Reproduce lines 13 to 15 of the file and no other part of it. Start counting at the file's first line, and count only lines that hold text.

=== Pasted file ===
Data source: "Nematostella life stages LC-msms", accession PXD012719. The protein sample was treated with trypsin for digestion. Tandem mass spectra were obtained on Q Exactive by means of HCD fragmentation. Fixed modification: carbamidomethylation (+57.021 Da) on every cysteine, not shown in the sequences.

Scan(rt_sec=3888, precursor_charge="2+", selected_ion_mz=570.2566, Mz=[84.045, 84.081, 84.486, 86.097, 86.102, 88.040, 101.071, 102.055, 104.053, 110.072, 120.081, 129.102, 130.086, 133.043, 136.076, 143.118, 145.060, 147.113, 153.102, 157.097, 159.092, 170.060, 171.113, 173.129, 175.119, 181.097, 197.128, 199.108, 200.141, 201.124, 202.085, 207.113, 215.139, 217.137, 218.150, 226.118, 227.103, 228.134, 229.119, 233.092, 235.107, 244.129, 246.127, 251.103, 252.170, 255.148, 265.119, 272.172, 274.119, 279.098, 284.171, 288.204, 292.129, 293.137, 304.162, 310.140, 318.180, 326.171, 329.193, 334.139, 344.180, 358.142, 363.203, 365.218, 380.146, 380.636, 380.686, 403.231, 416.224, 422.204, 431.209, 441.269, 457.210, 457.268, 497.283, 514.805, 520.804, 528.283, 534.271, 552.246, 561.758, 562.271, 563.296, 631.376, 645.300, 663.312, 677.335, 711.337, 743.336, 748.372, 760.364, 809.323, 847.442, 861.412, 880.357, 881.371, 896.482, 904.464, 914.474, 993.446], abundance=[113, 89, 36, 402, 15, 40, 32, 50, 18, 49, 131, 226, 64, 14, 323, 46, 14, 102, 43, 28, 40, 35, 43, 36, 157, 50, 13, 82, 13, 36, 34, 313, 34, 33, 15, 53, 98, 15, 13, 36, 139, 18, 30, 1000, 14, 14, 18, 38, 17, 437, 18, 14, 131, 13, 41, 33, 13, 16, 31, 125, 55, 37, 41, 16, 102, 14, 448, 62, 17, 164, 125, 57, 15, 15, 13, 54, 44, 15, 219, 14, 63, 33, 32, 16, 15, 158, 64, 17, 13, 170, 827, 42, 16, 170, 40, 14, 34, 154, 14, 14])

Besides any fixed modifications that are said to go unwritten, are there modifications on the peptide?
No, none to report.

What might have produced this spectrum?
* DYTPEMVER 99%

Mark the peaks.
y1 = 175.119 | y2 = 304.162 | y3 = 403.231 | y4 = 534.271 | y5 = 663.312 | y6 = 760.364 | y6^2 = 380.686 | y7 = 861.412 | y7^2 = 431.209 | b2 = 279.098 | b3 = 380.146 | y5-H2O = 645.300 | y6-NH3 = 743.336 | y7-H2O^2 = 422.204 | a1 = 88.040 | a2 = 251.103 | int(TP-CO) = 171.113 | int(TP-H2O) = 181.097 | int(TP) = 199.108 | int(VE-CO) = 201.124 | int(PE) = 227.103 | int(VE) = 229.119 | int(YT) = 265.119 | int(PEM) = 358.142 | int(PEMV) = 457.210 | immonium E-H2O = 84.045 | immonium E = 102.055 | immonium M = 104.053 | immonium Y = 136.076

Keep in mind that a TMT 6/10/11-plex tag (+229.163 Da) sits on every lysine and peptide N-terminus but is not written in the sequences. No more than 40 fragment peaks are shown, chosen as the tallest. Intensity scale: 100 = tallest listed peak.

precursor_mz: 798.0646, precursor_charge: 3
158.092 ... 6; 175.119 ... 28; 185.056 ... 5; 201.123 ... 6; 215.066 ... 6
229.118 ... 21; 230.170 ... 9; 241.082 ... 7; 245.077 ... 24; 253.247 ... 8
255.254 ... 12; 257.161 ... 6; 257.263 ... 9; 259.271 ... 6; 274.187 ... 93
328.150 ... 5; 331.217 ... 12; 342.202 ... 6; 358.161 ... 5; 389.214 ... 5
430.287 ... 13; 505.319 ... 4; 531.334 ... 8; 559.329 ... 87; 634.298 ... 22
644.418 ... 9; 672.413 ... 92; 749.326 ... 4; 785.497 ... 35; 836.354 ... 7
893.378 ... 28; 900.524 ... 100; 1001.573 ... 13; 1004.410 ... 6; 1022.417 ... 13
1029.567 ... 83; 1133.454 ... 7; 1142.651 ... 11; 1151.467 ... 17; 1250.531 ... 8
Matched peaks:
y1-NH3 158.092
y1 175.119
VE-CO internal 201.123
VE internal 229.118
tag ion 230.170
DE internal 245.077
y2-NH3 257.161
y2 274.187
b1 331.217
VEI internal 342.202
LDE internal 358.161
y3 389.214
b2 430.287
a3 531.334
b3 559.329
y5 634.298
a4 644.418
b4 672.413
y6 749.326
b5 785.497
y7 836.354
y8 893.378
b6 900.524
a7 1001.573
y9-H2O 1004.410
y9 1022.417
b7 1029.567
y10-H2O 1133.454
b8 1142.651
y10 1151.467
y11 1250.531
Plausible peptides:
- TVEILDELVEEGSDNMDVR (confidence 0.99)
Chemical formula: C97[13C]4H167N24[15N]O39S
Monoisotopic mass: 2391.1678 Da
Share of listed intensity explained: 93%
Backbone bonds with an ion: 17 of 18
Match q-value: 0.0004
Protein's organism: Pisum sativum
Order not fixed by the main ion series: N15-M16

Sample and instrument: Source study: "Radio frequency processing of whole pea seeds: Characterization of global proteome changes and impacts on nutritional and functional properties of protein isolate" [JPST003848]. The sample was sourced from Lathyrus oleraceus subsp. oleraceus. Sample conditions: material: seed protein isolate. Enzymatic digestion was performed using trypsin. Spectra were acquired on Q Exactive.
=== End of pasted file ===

255.254 ... 12; 257.161 ... 6; 257.263 ... 9; 259.271 ... 6; 274.187 ... 93
328.150 ... 5; 331.217 ... 12; 342.202 ... 6; 358.161 ... 5; 389.214 ... 5
430.287 ... 13; 505.319 ... 4; 531.334 ... 8; 559.329 ... 87; 634.298 ... 22